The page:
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Trade Agreements

Department for International Trade written question – answered on 21st May 2019.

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Photo of Baroness Quin Baroness Quin Labour

To ask Her Majesty's Government with which countries, in order of priority, they wish to conclude trade deals post-Brexit; and what estimate they have made, if any, of the likely timescale of concluding such deals.

Photo of Viscount Younger of Leckie Viscount Younger of Leckie Lord in Waiting (HM Household) (Whip)

Our priority is to be in a position to begin formal negotiations with key partners after we leave the EU, and to then make progress towards substantive agreements, so long as such agreements work for the whole of the UK. We have completed public consultations on potential future free trade agreement (FTA) negotiations with the United States, Australia and New Zealand, and on the UK’s potential accession to the Comprehensive and Progressive Agreement for Trans-Pacific Partnership (CPTPP). We plan to publish Government responses for each of the four consultations before any formal negotiations begin.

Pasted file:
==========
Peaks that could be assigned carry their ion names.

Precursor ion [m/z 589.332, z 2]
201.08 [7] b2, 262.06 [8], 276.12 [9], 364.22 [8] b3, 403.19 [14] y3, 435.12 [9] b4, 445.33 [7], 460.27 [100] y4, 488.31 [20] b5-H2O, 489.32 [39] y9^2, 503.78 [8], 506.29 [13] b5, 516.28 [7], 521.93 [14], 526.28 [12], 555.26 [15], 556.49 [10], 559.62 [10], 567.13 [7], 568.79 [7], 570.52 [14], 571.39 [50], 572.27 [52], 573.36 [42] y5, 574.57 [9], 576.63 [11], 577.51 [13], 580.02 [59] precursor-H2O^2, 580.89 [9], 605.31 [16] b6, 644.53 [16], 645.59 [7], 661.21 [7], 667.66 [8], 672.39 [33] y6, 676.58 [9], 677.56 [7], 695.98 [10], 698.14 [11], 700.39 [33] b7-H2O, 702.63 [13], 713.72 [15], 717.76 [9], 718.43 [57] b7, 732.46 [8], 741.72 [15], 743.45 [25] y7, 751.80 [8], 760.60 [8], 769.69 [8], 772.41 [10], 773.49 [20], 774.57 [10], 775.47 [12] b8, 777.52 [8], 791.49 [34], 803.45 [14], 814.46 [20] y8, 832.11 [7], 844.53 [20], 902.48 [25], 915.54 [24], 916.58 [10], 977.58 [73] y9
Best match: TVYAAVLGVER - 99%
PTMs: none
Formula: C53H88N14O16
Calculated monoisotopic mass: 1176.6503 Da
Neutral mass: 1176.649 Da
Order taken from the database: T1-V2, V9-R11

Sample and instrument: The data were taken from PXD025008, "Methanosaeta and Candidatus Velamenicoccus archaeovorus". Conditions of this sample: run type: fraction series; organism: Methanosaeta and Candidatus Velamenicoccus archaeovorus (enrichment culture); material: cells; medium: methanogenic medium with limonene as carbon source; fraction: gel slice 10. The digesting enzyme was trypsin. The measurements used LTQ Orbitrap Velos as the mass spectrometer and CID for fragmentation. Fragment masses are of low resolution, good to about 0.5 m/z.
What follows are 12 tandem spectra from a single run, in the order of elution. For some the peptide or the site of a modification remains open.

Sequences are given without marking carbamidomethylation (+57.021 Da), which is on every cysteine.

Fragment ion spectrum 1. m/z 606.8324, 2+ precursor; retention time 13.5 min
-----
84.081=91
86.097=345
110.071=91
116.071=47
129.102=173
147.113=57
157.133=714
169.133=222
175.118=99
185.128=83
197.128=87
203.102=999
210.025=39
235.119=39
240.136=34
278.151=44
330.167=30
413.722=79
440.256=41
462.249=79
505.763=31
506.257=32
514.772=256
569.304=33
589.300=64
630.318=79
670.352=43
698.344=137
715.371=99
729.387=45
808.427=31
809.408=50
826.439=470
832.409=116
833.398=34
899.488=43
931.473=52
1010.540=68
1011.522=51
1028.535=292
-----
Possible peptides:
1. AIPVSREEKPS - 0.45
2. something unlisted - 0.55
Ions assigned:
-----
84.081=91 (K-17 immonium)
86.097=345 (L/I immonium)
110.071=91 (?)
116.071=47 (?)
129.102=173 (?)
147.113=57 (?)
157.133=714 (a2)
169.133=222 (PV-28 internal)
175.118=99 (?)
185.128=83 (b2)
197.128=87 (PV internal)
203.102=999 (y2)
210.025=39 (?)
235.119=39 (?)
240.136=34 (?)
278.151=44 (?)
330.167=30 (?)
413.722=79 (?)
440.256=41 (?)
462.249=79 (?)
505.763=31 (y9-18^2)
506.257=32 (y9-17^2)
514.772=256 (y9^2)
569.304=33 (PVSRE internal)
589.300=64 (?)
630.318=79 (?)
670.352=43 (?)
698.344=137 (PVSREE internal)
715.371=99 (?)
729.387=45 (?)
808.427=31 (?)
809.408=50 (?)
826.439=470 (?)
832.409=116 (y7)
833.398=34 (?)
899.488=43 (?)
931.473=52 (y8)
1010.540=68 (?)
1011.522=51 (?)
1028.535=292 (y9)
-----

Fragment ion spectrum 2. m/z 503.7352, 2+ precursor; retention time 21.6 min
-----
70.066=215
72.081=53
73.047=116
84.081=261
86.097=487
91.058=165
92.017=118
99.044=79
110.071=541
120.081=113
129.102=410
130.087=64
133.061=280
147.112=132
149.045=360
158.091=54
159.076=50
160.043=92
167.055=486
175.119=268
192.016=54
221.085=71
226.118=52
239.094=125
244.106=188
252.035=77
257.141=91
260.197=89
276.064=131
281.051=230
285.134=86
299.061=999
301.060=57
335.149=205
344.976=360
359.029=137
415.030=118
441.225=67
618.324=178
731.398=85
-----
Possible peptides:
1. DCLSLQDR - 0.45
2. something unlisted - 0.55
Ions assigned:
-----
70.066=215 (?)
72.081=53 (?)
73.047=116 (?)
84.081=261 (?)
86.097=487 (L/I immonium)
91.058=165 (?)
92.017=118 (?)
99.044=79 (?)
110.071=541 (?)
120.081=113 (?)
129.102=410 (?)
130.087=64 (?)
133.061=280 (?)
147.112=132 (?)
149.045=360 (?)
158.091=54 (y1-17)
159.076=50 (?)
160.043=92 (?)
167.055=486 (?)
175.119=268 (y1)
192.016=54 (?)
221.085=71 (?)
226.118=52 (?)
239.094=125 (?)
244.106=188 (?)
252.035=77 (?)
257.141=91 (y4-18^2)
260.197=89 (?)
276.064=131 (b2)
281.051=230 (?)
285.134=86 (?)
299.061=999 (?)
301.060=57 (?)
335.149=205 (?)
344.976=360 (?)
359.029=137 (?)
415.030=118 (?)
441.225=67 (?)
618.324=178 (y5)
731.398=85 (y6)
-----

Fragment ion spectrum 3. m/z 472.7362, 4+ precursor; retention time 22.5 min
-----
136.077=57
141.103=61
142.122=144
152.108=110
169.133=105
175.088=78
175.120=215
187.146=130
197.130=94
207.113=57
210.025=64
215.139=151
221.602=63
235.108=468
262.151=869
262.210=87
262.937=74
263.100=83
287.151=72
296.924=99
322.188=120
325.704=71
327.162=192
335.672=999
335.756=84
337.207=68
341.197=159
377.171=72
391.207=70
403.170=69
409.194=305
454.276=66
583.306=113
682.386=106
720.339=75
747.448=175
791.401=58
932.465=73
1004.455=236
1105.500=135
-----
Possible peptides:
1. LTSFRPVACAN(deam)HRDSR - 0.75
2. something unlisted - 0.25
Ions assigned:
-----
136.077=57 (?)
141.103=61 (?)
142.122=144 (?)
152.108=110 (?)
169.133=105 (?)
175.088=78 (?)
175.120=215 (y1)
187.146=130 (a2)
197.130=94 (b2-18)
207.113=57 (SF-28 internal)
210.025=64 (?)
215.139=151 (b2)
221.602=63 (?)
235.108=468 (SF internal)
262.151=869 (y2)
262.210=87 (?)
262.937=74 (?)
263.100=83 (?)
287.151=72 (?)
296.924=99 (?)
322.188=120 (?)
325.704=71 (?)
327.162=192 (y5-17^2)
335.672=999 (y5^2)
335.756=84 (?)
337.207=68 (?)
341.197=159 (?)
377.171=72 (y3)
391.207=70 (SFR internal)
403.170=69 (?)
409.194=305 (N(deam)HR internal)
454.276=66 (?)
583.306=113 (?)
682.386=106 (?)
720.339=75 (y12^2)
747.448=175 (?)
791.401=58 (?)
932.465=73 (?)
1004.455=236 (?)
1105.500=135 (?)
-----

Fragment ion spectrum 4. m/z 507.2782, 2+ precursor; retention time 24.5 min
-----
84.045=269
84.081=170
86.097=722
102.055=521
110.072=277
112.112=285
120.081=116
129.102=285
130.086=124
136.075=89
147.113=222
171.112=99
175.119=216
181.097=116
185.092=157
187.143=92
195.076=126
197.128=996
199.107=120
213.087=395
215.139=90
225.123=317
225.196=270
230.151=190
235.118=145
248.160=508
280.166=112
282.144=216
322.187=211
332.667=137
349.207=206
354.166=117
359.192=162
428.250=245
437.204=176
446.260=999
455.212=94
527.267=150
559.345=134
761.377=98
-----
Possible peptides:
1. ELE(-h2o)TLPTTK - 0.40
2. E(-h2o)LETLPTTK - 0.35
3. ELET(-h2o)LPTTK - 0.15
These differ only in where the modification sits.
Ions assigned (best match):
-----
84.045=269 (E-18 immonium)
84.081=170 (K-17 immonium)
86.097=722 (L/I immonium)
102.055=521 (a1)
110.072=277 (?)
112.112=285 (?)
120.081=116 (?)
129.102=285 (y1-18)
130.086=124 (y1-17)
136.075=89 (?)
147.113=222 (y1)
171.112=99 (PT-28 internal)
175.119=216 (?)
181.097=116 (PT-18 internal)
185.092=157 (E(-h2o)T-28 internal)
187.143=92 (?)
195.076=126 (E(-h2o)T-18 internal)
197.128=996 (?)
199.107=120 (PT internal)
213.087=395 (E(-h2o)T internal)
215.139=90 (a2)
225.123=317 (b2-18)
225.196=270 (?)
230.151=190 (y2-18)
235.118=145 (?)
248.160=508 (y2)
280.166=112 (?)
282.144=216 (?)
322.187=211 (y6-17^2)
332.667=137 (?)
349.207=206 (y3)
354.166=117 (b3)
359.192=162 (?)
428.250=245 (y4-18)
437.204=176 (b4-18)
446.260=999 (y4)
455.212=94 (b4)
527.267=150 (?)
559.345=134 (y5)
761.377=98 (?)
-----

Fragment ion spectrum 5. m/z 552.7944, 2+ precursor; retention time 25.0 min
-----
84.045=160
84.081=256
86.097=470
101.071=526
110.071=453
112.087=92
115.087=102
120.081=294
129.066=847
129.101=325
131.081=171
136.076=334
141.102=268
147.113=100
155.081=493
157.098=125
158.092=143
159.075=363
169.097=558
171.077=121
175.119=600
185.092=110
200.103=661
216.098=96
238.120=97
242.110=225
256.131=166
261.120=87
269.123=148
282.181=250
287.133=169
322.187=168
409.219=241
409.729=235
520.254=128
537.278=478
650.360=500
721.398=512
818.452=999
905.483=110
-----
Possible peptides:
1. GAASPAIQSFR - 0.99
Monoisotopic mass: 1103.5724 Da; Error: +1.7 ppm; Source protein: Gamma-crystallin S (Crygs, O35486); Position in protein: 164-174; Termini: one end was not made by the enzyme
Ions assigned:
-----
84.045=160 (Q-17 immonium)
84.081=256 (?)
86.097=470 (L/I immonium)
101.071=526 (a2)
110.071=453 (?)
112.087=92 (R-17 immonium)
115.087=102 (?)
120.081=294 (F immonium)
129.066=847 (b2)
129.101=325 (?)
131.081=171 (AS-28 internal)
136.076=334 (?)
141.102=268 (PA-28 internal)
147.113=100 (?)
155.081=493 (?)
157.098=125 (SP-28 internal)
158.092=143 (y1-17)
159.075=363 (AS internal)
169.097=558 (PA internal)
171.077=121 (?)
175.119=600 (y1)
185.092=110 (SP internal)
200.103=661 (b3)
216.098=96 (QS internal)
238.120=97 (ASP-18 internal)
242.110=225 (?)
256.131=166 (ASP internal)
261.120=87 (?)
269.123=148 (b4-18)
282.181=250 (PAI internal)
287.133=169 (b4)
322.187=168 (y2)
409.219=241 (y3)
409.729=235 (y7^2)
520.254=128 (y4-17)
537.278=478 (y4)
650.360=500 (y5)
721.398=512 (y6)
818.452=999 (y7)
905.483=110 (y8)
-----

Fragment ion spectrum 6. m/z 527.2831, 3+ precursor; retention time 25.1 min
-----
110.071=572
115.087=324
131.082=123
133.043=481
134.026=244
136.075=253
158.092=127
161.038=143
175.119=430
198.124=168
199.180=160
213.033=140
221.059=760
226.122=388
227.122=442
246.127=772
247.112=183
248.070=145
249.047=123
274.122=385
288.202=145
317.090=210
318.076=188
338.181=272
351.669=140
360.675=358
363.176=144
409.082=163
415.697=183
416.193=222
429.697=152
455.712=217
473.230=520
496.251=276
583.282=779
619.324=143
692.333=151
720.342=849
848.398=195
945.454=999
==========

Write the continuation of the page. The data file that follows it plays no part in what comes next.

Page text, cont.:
Trade agreements vary in shape, scope and form, and there is no “average” timeframe for completion. For example, the Comprehensive Economic and Trade Agreement (CETA) between the EU and Canada took seven years to negotiate, the China-Switzerland FTA took two, but the USA-Jordan FTA negotiations only four months. The Government is clear that its objective is to negotiate the best possible FTAs for the whole of the UK, in the interests of business and consumers.

While we are looking to forge new agreements, the Government is also seeking continuity for our existing EU trade agreements as we leave the EU. A list of all signed trade continuity agreements is available on the GOV.UK website.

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